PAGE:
I was just starting out as a reporter back in 1976 and had to have a 35mm camera. The problem was, the Nikons at the little camera store in my town were way too much money – so I bought a clone.
It was, as I recall, an import from Russia. I may be making up this part, but I believe it was called a Cosmorex.
The Cosmorex was one of the great fruits of the workers’ revolution: It weighed about three times what any other 35mm weighed and appeared to be made out of cast iron. I stooped forward when I put it around my neck.
It was missing two or three common shutter speeds. The engineering? You could call it “industrial approximate.”
But it was cheap, and it worked, so I was content.
I’m thinking about my Cosmorex these days because of my new clone, a Power Computing PowerCurve 601/120.
I got it with an eye towards replacing the Power Mac 7200 that is my main machine at work. As everyone who reads Low End Mac knows, the 7200 is not upgradable. The PowerCurve is, and I want to move up to a 604 or G3.
However, now that I have the machine, I’m not sure what to make of it – the PCurve is, well, plain. If you’ve ever shopped eBay, you’ll occasionally see a picture of someone’s warehouse piled high with PC upon PC upon PC. They look old, dirty, worn out.
The PCurve would fit in that picture.
My copy is scuffed beige – and noisy. Far noisier than any of my Macs. There is a PC-style fan mounted inside that pushes out more air than I have ever felt coming from the rear of a Mac.
Many Macs have a Chinese puzzle fiendishness to them. For instance, I literally could not figure out how to dismantle my 6400 until I got the take-apart manual.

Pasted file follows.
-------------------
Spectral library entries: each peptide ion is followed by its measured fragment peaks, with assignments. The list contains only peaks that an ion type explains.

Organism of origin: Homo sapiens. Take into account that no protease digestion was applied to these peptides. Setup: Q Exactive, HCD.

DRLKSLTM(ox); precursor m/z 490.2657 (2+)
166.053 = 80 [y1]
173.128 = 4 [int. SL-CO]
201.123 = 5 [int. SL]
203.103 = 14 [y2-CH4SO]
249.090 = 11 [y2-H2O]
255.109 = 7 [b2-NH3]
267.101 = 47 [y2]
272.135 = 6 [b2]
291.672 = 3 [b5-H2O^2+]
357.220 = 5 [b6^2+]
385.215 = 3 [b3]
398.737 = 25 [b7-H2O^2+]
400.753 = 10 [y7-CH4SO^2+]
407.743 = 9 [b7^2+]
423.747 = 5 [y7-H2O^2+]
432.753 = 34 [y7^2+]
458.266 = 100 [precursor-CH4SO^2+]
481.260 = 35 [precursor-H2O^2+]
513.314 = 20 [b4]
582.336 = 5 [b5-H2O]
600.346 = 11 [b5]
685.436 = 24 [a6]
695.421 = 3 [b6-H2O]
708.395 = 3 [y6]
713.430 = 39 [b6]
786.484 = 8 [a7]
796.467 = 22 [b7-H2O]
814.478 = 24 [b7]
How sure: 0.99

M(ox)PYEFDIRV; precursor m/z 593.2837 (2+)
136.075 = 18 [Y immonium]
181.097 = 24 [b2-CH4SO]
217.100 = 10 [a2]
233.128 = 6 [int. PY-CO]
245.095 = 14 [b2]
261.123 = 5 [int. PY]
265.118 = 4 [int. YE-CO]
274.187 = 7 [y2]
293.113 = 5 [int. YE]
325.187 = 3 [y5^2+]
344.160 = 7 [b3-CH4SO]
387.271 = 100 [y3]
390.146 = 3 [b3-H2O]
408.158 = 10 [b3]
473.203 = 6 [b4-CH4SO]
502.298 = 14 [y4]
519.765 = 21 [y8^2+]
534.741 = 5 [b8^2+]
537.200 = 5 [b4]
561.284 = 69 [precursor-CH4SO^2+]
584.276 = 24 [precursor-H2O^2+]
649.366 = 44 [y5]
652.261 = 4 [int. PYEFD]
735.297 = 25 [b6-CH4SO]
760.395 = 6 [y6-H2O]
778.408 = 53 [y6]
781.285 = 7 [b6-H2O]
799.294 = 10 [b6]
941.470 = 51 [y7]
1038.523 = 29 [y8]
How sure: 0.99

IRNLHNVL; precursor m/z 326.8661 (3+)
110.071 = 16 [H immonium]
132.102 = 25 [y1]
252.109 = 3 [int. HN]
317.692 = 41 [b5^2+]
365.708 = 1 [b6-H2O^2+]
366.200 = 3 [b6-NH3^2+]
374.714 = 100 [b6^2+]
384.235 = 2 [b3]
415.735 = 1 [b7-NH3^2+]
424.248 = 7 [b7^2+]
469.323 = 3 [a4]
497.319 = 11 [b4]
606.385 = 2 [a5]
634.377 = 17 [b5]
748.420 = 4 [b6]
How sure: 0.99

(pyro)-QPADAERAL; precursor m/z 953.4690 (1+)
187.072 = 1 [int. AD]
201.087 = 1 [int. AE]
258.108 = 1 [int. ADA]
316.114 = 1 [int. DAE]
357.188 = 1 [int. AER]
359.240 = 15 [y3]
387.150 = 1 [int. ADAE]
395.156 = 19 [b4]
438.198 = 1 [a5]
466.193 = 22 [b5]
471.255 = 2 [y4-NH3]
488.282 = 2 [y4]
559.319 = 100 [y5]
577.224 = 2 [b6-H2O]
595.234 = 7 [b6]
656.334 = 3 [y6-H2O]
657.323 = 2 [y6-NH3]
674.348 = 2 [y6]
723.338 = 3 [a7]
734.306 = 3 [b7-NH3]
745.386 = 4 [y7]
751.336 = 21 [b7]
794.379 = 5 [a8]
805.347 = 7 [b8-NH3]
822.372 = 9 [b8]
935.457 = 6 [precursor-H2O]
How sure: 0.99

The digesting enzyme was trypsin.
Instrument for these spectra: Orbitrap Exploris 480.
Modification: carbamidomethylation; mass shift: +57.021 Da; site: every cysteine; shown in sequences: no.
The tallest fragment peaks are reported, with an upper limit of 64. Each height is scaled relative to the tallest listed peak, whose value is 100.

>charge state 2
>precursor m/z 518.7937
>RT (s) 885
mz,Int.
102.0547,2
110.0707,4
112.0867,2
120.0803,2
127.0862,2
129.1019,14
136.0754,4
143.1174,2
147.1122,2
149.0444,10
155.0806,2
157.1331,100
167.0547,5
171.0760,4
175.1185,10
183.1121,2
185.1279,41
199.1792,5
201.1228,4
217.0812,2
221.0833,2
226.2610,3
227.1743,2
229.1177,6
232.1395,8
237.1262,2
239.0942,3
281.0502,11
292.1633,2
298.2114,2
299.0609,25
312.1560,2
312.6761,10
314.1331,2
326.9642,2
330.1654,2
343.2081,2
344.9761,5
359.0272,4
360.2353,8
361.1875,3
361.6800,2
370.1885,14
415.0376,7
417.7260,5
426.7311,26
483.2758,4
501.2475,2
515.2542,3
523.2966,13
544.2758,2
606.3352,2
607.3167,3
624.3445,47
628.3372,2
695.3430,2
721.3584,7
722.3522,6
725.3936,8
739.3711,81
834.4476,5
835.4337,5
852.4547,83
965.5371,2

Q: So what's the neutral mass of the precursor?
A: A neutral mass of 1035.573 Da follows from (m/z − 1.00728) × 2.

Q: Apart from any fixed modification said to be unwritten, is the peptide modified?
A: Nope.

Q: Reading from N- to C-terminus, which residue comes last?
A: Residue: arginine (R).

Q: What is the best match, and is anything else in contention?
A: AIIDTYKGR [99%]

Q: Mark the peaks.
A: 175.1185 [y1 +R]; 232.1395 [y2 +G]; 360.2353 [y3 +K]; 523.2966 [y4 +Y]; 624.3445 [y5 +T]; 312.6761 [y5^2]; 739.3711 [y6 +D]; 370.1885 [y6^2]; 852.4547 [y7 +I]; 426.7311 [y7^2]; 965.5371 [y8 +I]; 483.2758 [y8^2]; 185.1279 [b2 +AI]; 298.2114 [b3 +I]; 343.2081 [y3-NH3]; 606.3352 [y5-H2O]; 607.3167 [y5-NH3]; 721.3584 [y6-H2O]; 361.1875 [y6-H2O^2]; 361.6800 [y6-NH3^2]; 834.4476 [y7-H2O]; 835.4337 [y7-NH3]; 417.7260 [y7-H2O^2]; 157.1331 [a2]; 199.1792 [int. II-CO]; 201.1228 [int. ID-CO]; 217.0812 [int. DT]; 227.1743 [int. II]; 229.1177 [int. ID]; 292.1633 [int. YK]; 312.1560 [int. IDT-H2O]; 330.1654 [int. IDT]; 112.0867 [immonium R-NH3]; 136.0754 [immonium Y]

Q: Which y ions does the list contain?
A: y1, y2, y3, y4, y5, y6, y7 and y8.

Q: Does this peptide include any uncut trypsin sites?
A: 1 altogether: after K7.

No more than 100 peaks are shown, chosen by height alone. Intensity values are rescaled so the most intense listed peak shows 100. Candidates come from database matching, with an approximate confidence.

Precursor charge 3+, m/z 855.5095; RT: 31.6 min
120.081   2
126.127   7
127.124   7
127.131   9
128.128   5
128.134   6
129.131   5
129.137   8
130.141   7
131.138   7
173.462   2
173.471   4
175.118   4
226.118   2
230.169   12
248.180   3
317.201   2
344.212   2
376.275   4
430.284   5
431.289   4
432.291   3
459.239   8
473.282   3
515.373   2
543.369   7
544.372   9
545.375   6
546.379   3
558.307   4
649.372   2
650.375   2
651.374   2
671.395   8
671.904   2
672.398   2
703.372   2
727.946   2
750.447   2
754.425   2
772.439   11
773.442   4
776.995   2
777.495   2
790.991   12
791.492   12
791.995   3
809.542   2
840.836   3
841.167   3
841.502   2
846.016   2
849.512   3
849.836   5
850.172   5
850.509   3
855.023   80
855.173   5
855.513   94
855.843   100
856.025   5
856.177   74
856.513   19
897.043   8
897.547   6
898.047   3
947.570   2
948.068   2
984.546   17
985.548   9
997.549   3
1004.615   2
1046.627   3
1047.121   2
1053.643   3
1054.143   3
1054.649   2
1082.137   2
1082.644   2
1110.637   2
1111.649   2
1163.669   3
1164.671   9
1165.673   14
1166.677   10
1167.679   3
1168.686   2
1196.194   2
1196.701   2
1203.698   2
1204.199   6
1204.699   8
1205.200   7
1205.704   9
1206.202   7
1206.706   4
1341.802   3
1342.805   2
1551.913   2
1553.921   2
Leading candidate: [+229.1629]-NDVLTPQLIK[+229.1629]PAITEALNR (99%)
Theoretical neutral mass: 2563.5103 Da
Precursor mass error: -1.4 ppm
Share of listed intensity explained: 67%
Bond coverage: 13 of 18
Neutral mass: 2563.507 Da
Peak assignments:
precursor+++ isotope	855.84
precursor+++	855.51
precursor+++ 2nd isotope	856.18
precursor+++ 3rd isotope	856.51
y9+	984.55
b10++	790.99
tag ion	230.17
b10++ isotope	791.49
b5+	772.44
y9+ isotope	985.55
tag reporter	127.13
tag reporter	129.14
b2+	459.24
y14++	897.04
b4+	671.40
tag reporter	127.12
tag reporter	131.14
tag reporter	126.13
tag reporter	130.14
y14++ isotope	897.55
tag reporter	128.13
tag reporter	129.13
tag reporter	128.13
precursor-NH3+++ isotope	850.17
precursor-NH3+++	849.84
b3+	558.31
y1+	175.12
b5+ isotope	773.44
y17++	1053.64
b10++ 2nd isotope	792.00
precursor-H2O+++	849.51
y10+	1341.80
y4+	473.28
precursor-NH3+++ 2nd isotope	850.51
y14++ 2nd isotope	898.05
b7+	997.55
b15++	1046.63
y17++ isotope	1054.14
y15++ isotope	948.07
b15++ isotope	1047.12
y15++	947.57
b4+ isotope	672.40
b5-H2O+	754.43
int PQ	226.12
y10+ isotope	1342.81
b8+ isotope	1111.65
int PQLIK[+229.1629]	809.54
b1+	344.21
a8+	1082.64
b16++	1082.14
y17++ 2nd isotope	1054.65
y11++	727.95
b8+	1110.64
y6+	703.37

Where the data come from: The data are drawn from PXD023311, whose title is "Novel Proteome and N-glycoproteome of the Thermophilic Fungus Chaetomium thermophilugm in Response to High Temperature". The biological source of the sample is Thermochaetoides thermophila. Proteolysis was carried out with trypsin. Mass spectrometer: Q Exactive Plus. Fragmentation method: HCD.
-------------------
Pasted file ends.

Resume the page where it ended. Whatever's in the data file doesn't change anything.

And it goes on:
The PCurve’s case is PC straightforward: Loosen three oversized screws and yank. The metal top pulls off, and you’re staring down into something that looks like a ‘386 from 1992. The metal is bare, the edges are sharp, the frills are nonexistent.
Unlike Macs, there’s nothing here to make you stop and admire the craftsmanship. I just wanted to get my work done and close it up so I wouldn’t have to look at it anymore.
But here’s the kicker: I don’t feel about the PCurve the way I feel about any of my Macs – and I like that.
Macs are beautiful, in the way industrial designers use the word, both inside and out, in hardware and software. If the obsessed among us will admit the truth, that beauty is a distraction: wonderful, but a distraction for the way it pulls you from the job at hand to – what? – pay attention to the machine.
The PCurve is not beautiful. Hell, it’s not even attractive by PC standards. And it’s not distracting.
We’re just beginning our relationship. (“Relationship” meaning, in this case, something like the relationship between a car and owner or a carpenter and his tools.)
With luck, I won’t notice the PCurve unless something goes wrong. What I’ll see is the work I need to do; the computer will be transparent, serving my needs without fuss or muss – or enchantment. It’s the road not taken by Apple, and a reminder of both what we get and give up when we use our Macs.
Keywords: #powercomputing #powercurve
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